One of the most commonly suggested applications to review on ABi>> has been J. River’s software. Unfortunately the Media Center software is $50 and I therefore ignored it at first. Then someone linked to the free Media Jukebox, a stripped down version of the software that will only do music. Read on to see if it’s stripped down too much or still has a chance of scoring some points.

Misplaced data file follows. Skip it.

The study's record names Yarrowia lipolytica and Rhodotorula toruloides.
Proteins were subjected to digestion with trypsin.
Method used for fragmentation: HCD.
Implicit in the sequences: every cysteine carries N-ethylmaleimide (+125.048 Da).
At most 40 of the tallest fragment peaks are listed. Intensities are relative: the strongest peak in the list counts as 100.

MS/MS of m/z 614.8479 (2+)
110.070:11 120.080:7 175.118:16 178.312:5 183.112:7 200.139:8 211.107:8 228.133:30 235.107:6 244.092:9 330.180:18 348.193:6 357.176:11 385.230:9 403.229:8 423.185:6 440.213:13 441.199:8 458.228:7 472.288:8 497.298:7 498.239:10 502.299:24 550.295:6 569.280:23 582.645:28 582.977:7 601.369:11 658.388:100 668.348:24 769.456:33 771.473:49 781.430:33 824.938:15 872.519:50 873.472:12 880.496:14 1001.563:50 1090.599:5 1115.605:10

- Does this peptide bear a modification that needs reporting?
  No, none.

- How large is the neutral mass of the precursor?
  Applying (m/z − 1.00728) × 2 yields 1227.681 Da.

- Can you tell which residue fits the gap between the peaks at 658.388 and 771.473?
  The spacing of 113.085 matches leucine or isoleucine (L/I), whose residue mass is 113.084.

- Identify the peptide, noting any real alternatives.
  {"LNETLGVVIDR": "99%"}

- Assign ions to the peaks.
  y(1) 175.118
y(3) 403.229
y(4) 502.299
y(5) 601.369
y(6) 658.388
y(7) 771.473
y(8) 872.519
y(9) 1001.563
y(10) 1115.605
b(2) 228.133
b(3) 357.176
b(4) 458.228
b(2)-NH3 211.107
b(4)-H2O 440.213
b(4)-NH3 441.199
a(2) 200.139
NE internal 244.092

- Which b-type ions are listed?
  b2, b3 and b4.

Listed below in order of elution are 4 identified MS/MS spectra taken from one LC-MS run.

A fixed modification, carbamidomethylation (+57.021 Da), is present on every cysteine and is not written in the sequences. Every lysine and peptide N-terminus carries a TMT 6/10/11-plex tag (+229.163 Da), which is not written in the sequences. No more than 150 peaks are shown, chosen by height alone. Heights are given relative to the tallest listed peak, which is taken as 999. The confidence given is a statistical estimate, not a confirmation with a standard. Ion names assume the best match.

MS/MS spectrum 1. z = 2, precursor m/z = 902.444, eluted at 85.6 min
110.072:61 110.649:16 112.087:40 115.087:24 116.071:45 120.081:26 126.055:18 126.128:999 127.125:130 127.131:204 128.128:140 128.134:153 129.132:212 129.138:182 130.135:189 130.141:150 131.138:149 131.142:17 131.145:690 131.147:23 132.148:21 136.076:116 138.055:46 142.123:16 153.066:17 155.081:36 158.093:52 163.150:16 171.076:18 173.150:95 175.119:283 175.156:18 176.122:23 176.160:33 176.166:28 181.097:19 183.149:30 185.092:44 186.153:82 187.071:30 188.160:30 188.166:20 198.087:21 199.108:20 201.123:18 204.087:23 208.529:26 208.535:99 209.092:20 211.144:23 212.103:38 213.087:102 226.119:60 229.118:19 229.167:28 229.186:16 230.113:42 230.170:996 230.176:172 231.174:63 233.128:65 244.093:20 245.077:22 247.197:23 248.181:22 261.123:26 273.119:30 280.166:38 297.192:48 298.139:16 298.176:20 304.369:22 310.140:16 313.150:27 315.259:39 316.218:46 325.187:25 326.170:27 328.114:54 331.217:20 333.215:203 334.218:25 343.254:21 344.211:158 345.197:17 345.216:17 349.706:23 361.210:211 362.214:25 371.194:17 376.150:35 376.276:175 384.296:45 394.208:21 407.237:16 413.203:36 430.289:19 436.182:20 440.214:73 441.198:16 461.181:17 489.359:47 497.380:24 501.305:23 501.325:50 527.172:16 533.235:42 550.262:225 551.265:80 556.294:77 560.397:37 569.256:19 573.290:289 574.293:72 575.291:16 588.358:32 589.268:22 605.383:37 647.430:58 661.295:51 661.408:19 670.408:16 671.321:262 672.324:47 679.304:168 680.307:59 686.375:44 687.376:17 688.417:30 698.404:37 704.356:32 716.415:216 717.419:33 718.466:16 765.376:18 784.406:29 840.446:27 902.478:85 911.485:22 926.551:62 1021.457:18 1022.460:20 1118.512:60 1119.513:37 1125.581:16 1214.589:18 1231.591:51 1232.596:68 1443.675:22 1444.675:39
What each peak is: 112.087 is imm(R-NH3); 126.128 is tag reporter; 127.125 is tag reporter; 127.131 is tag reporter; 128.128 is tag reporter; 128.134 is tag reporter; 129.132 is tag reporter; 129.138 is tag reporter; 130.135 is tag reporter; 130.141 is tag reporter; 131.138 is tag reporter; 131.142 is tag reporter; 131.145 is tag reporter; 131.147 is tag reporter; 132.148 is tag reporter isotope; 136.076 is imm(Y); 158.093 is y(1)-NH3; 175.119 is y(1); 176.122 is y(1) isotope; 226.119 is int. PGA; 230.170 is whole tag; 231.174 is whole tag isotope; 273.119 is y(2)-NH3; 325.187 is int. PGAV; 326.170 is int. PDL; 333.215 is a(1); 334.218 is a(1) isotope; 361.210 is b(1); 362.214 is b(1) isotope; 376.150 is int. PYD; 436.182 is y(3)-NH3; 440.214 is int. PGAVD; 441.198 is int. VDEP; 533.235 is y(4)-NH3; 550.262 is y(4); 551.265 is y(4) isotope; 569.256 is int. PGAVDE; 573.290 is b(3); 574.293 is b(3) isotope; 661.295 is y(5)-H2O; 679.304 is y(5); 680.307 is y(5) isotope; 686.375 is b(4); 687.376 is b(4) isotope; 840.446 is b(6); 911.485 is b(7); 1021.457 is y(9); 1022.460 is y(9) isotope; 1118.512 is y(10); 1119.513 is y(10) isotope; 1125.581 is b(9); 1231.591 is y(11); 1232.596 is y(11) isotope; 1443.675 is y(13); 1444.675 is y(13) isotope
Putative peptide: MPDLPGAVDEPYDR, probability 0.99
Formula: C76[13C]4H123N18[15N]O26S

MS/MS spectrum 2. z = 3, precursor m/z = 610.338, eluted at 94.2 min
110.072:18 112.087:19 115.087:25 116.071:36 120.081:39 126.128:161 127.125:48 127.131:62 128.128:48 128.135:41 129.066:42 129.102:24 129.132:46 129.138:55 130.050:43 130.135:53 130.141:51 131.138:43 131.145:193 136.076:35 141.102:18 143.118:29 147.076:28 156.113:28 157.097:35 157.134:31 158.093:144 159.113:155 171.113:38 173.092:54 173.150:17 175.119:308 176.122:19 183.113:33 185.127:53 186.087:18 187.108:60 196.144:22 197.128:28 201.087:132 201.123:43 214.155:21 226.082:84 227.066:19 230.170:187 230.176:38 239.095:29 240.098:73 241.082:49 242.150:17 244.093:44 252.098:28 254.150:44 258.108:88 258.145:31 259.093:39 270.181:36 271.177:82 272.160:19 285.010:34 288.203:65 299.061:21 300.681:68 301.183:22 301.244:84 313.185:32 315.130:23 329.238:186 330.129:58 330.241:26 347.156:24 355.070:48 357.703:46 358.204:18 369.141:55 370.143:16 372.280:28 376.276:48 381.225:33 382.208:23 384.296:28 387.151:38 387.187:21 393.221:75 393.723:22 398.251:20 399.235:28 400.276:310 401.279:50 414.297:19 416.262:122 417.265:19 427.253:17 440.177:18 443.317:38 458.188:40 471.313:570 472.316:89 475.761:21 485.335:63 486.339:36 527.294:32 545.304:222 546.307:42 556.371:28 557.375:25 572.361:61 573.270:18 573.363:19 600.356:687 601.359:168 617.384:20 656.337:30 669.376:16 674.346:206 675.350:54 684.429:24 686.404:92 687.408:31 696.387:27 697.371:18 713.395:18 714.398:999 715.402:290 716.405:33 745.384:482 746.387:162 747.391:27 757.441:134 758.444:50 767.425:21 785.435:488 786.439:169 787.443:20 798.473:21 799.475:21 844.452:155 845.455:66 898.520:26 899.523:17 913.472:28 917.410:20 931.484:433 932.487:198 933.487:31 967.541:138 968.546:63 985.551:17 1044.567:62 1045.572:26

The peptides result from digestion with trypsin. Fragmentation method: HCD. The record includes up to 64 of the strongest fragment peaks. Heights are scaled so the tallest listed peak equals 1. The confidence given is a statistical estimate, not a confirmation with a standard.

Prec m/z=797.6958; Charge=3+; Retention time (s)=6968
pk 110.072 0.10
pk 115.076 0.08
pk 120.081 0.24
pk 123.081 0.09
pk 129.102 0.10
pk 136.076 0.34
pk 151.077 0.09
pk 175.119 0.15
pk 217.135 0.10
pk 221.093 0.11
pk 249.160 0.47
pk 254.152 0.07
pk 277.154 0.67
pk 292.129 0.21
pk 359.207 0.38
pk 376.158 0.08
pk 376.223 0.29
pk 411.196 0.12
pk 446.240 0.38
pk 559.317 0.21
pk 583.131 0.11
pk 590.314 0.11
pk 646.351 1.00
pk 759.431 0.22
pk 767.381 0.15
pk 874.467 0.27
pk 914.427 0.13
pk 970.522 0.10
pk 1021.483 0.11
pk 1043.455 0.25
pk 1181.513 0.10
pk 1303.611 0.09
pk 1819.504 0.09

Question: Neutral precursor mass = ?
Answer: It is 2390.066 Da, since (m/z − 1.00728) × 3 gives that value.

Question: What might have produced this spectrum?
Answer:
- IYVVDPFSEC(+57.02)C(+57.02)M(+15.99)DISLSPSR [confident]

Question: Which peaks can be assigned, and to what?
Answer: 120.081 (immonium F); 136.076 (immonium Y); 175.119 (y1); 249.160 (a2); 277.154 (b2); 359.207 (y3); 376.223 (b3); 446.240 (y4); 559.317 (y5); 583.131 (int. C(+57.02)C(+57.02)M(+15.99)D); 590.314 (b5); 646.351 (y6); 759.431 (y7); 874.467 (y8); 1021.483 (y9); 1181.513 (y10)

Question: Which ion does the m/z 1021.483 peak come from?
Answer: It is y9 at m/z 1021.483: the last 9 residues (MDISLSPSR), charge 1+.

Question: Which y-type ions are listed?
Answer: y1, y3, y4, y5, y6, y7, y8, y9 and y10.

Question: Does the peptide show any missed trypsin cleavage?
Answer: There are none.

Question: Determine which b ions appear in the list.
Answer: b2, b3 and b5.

When you first import a folder (it doesn’t do Windows 7 libraries) you might find a lot of files missing, because the default import is set to skip AAC files among others. It does support the files, and that file support include FLAC, Ogg Vorbis and a lot of others you might have in your collection, it just isn’t set to include all the formats in the default import. This can be changed by changing the advanced settings on the import screen. Importing default files will be quick, but importing AAC files takes forever and it generally doesn’t seem to like AAC files. Importing 600 MP3 files took 40 seconds, importing 100 AAC files took 7 minutes, yet it didn’t seem to be converting them. When it’s done importing, you can choose to view a very detailed report.The music library feature of the software is very nice. The default view is a list of files with some filters on top (pane view), but unlike WinAmp you don’t need a GPS to find out how to navigate the menus to change this as you can easily change the view modes from the top of the window- and there are a lot of settings. You can choose to view by thumbnails or details as well as choose what to sort by (artist, album etc). You can further customize each of these by adding columns, change thumbnail size down to the pixel, thumbnail spacing, thumbnail text and so on. It has a very impressive zooming range for album art in thumbnail mode, with the smallest view being very small and the largest covering half the screen on a 1080p monitor. The latter view is very nice albeit not overly useful as you view a single album/artist at a time. If you use this mode for an artist with several albums, the picture will show several albums on top of one another and it will be animated to switch between them. Very nice. You can also tweak a lot of other settings to decide how the media library will look, including adding a alphabet on top to browse by and a small window on the bottom where files will display- for example of you display albums by thumbnail and select one, the files inside the album will display here.